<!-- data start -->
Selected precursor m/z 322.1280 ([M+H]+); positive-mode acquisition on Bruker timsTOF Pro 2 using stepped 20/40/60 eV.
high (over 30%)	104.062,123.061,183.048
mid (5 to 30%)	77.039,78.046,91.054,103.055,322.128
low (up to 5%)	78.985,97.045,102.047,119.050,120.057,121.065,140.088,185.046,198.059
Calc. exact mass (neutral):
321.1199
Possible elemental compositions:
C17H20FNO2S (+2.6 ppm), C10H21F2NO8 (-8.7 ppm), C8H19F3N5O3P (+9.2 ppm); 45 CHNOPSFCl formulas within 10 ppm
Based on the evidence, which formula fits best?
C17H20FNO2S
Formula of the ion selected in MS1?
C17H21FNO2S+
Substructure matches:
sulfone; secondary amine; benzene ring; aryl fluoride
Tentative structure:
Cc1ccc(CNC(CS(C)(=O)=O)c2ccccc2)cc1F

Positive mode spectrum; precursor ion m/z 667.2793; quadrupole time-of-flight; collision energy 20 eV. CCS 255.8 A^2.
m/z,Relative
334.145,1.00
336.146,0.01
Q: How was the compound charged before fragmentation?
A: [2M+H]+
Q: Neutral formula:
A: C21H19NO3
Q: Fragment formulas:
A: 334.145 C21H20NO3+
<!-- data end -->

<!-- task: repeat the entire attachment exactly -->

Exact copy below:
Selected precursor m/z 322.1280 ([M+H]+); positive-mode acquisition on Bruker timsTOF Pro 2 using stepped 20/40/60 eV.
high (over 30%)	104.062,123.061,183.048
mid (5 to 30%)	77.039,78.046,91.054,103.055,322.128
low (up to 5%)	78.985,97.045,102.047,119.050,120.057,121.065,140.088,185.046,198.059
Calc. exact mass (neutral):
321.1199
Possible elemental compositions:
C17H20FNO2S (+2.6 ppm), C10H21F2NO8 (-8.7 ppm), C8H19F3N5O3P (+9.2 ppm); 45 CHNOPSFCl formulas within 10 ppm
Based on the evidence, which formula fits best?
C17H20FNO2S
Formula of the ion selected in MS1?
C17H21FNO2S+
Substructure matches:
sulfone; secondary amine; benzene ring; aryl fluoride
Tentative structure:
Cc1ccc(CNC(CS(C)(=O)=O)c2ccccc2)cc1F

Positive mode spectrum; precursor ion m/z 667.2793; quadrupole time-of-flight; collision energy 20 eV. CCS 255.8 A^2.
m/z,Relative
334.145,1.00
336.146,0.01
Q: How was the compound charged before fragmentation?
A: [2M+H]+
Q: Neutral formula:
A: C21H19NO3
Q: Fragment formulas:
A: 334.145 C21H20NO3+